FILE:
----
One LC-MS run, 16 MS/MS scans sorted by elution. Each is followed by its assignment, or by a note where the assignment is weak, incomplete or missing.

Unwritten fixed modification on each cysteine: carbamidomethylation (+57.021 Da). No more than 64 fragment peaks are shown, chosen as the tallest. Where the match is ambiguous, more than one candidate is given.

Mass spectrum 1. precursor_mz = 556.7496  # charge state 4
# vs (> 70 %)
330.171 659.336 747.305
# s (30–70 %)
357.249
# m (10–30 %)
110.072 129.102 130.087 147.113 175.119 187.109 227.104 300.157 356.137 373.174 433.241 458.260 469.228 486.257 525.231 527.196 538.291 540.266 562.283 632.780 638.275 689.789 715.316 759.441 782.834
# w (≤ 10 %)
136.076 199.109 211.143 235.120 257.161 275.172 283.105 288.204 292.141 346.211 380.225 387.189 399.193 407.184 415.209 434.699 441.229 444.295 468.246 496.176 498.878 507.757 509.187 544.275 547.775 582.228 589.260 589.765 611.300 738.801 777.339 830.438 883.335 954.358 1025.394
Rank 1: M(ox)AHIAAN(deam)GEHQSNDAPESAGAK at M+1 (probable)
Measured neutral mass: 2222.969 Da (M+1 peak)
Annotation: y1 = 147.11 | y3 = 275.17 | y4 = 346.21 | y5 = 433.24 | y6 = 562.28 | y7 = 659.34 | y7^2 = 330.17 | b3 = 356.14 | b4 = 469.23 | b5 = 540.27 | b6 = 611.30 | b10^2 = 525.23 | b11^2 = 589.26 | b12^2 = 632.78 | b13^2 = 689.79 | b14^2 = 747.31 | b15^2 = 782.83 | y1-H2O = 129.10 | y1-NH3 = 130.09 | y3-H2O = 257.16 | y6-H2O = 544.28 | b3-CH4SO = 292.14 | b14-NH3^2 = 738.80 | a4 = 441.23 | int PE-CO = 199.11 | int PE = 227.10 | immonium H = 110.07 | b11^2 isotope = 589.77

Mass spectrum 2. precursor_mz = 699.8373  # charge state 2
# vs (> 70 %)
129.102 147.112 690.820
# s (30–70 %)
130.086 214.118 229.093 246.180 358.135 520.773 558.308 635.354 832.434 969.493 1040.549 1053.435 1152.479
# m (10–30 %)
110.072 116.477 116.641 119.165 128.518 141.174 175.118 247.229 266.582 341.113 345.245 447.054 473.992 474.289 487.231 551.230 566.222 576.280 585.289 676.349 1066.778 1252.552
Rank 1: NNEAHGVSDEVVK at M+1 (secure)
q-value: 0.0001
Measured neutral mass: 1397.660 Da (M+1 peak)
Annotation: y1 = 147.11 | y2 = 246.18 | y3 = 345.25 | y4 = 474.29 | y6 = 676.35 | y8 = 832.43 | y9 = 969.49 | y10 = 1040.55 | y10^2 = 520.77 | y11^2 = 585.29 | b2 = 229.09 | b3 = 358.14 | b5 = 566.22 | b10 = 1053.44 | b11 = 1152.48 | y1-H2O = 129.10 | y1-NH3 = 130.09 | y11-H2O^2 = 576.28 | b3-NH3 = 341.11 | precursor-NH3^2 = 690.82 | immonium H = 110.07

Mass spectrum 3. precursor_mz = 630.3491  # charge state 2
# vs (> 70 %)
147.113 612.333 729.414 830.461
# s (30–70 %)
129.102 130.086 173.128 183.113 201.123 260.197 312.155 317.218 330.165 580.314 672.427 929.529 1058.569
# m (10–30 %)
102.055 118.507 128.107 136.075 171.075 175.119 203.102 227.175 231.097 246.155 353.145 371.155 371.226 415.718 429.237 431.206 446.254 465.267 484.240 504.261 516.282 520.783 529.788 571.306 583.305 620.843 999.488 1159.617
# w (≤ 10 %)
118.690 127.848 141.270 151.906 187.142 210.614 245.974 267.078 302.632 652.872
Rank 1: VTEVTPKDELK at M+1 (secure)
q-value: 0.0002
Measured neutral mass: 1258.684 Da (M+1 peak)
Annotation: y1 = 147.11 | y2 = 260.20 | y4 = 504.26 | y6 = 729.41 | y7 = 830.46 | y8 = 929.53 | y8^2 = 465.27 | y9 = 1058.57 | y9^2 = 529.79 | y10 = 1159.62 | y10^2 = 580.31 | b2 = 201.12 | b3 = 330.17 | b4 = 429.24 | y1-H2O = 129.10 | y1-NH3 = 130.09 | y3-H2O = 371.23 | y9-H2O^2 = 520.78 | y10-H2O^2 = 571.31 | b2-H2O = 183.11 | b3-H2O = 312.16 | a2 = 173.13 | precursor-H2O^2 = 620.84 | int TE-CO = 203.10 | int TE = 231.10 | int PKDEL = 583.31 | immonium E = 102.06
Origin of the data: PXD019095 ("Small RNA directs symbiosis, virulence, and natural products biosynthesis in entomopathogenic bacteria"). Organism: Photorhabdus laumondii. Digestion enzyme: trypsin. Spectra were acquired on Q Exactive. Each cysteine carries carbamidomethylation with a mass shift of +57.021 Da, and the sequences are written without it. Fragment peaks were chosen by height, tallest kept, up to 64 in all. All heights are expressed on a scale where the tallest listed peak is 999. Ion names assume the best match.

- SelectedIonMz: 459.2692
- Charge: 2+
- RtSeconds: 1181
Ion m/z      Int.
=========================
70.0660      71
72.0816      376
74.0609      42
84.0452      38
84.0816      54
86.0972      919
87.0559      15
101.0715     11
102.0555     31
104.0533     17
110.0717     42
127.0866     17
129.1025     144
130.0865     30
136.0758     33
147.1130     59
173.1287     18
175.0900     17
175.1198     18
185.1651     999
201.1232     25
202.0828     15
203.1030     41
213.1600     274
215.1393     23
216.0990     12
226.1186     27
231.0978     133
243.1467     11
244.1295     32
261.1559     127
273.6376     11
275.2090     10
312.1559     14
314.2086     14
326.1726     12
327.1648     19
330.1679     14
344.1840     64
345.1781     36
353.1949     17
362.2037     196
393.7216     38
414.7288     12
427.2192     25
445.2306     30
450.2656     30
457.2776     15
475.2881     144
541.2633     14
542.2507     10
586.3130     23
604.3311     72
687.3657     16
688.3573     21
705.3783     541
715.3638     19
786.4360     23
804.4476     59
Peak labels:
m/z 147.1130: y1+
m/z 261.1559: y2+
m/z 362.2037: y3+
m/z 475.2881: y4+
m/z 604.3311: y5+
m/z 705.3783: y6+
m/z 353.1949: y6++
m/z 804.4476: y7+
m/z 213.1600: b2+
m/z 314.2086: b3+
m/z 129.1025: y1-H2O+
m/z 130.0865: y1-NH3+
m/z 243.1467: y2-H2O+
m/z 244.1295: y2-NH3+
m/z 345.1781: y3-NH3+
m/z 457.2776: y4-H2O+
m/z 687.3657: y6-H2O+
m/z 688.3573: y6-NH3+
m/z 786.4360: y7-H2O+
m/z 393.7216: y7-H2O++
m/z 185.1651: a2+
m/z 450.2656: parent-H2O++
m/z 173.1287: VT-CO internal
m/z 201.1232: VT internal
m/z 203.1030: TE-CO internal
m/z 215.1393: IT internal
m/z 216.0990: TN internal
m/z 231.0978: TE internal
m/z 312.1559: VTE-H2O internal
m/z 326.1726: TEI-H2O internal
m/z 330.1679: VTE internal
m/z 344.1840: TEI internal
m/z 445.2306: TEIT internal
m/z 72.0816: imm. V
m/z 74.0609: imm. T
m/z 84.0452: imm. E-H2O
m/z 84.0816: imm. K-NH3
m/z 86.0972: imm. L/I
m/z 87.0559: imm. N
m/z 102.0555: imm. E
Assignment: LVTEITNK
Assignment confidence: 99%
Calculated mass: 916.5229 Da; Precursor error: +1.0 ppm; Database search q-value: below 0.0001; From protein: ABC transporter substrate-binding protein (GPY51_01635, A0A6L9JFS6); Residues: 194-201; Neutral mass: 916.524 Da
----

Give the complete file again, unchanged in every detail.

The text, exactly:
One LC-MS run, 16 MS/MS scans sorted by elution. Each is followed by its assignment, or by a note where the assignment is weak, incomplete or missing.

Unwritten fixed modification on each cysteine: carbamidomethylation (+57.021 Da). No more than 64 fragment peaks are shown, chosen as the tallest. Where the match is ambiguous, more than one candidate is given.

Mass spectrum 1. precursor_mz = 556.7496  # charge state 4
# vs (> 70 %)
330.171 659.336 747.305
# s (30–70 %)
357.249
# m (10–30 %)
110.072 129.102 130.087 147.113 175.119 187.109 227.104 300.157 356.137 373.174 433.241 458.260 469.228 486.257 525.231 527.196 538.291 540.266 562.283 632.780 638.275 689.789 715.316 759.441 782.834
# w (≤ 10 %)
136.076 199.109 211.143 235.120 257.161 275.172 283.105 288.204 292.141 346.211 380.225 387.189 399.193 407.184 415.209 434.699 441.229 444.295 468.246 496.176 498.878 507.757 509.187 544.275 547.775 582.228 589.260 589.765 611.300 738.801 777.339 830.438 883.335 954.358 1025.394
Rank 1: M(ox)AHIAAN(deam)GEHQSNDAPESAGAK at M+1 (probable)
Measured neutral mass: 2222.969 Da (M+1 peak)
Annotation: y1 = 147.11 | y3 = 275.17 | y4 = 346.21 | y5 = 433.24 | y6 = 562.28 | y7 = 659.34 | y7^2 = 330.17 | b3 = 356.14 | b4 = 469.23 | b5 = 540.27 | b6 = 611.30 | b10^2 = 525.23 | b11^2 = 589.26 | b12^2 = 632.78 | b13^2 = 689.79 | b14^2 = 747.31 | b15^2 = 782.83 | y1-H2O = 129.10 | y1-NH3 = 130.09 | y3-H2O = 257.16 | y6-H2O = 544.28 | b3-CH4SO = 292.14 | b14-NH3^2 = 738.80 | a4 = 441.23 | int PE-CO = 199.11 | int PE = 227.10 | immonium H = 110.07 | b11^2 isotope = 589.77

Mass spectrum 2. precursor_mz = 699.8373  # charge state 2
# vs (> 70 %)
129.102 147.112 690.820
# s (30–70 %)
130.086 214.118 229.093 246.180 358.135 520.773 558.308 635.354 832.434 969.493 1040.549 1053.435 1152.479
# m (10–30 %)
110.072 116.477 116.641 119.165 128.518 141.174 175.118 247.229 266.582 341.113 345.245 447.054 473.992 474.289 487.231 551.230 566.222 576.280 585.289 676.349 1066.778 1252.552
Rank 1: NNEAHGVSDEVVK at M+1 (secure)
q-value: 0.0001
Measured neutral mass: 1397.660 Da (M+1 peak)
Annotation: y1 = 147.11 | y2 = 246.18 | y3 = 345.25 | y4 = 474.29 | y6 = 676.35 | y8 = 832.43 | y9 = 969.49 | y10 = 1040.55 | y10^2 = 520.77 | y11^2 = 585.29 | b2 = 229.09 | b3 = 358.14 | b5 = 566.22 | b10 = 1053.44 | b11 = 1152.48 | y1-H2O = 129.10 | y1-NH3 = 130.09 | y11-H2O^2 = 576.28 | b3-NH3 = 341.11 | precursor-NH3^2 = 690.82 | immonium H = 110.07

Mass spectrum 3. precursor_mz = 630.3491  # charge state 2
# vs (> 70 %)
147.113 612.333 729.414 830.461
# s (30–70 %)
129.102 130.086 173.128 183.113 201.123 260.197 312.155 317.218 330.165 580.314 672.427 929.529 1058.569
# m (10–30 %)
102.055 118.507 128.107 136.075 171.075 175.119 203.102 227.175 231.097 246.155 353.145 371.155 371.226 415.718 429.237 431.206 446.254 465.267 484.240 504.261 516.282 520.783 529.788 571.306 583.305 620.843 999.488 1159.617
# w (≤ 10 %)
118.690 127.848 141.270 151.906 187.142 210.614 245.974 267.078 302.632 652.872
Rank 1: VTEVTPKDELK at M+1 (secure)
q-value: 0.0002
Measured neutral mass: 1258.684 Da (M+1 peak)
Annotation: y1 = 147.11 | y2 = 260.20 | y4 = 504.26 | y6 = 729.41 | y7 = 830.46 | y8 = 929.53 | y8^2 = 465.27 | y9 = 1058.57 | y9^2 = 529.79 | y10 = 1159.62 | y10^2 = 580.31 | b2 = 201.12 | b3 = 330.17 | b4 = 429.24 | y1-H2O = 129.10 | y1-NH3 = 130.09 | y3-H2O = 371.23 | y9-H2O^2 = 520.78 | y10-H2O^2 = 571.31 | b2-H2O = 183.11 | b3-H2O = 312.16 | a2 = 173.13 | precursor-H2O^2 = 620.84 | int TE-CO = 203.10 | int TE = 231.10 | int PKDEL = 583.31 | immonium E = 102.06
Origin of the data: PXD019095 ("Small RNA directs symbiosis, virulence, and natural products biosynthesis in entomopathogenic bacteria"). Organism: Photorhabdus laumondii. Digestion enzyme: trypsin. Spectra were acquired on Q Exactive. Each cysteine carries carbamidomethylation with a mass shift of +57.021 Da, and the sequences are written without it. Fragment peaks were chosen by height, tallest kept, up to 64 in all. All heights are expressed on a scale where the tallest listed peak is 999. Ion names assume the best match.

- SelectedIonMz: 459.2692
- Charge: 2+
- RtSeconds: 1181
Ion m/z      Int.
=========================
70.0660      71
72.0816      376
74.0609      42
84.0452      38
84.0816      54
86.0972      919
87.0559      15
101.0715     11
102.0555     31
104.0533     17
110.0717     42
127.0866     17
129.1025     144
130.0865     30
136.0758     33
147.1130     59
173.1287     18
175.0900     17
175.1198     18
185.1651     999
201.1232     25
202.0828     15
203.1030     41
213.1600     274
215.1393     23
216.0990     12
226.1186     27
231.0978     133
243.1467     11
244.1295     32
261.1559     127
273.6376     11
275.2090     10
312.1559     14
314.2086     14
326.1726     12
327.1648     19
330.1679     14
344.1840     64
345.1781     36
353.1949     17
362.2037     196
393.7216     38
414.7288     12
427.2192     25
445.2306     30
450.2656     30
457.2776     15
475.2881     144
541.2633     14
542.2507     10
586.3130     23
604.3311     72
687.3657     16
688.3573     21
705.3783     541
715.3638     19
786.4360     23
804.4476     59
Peak labels:
m/z 147.1130: y1+
m/z 261.1559: y2+
m/z 362.2037: y3+
m/z 475.2881: y4+
m/z 604.3311: y5+
m/z 705.3783: y6+
m/z 353.1949: y6++
m/z 804.4476: y7+
m/z 213.1600: b2+
m/z 314.2086: b3+
m/z 129.1025: y1-H2O+
m/z 130.0865: y1-NH3+
m/z 243.1467: y2-H2O+
m/z 244.1295: y2-NH3+
m/z 345.1781: y3-NH3+
m/z 457.2776: y4-H2O+
m/z 687.3657: y6-H2O+
m/z 688.3573: y6-NH3+
m/z 786.4360: y7-H2O+
m/z 393.7216: y7-H2O++
m/z 185.1651: a2+
m/z 450.2656: parent-H2O++
m/z 173.1287: VT-CO internal
m/z 201.1232: VT internal
m/z 203.1030: TE-CO internal
m/z 215.1393: IT internal
m/z 216.0990: TN internal
m/z 231.0978: TE internal
m/z 312.1559: VTE-H2O internal
m/z 326.1726: TEI-H2O internal
m/z 330.1679: VTE internal
m/z 344.1840: TEI internal
m/z 445.2306: TEIT internal
m/z 72.0816: imm. V
m/z 74.0609: imm. T
m/z 84.0452: imm. E-H2O
m/z 84.0816: imm. K-NH3
m/z 86.0972: imm. L/I
m/z 87.0559: imm. N
m/z 102.0555: imm. E
Assignment: LVTEITNK
Assignment confidence: 99%
Calculated mass: 916.5229 Da; Precursor error: +1.0 ppm; Database search q-value: below 0.0001; From protein: ABC transporter substrate-binding protein (GPY51_01635, A0A6L9JFS6); Residues: 194-201; Neutral mass: 916.524 Da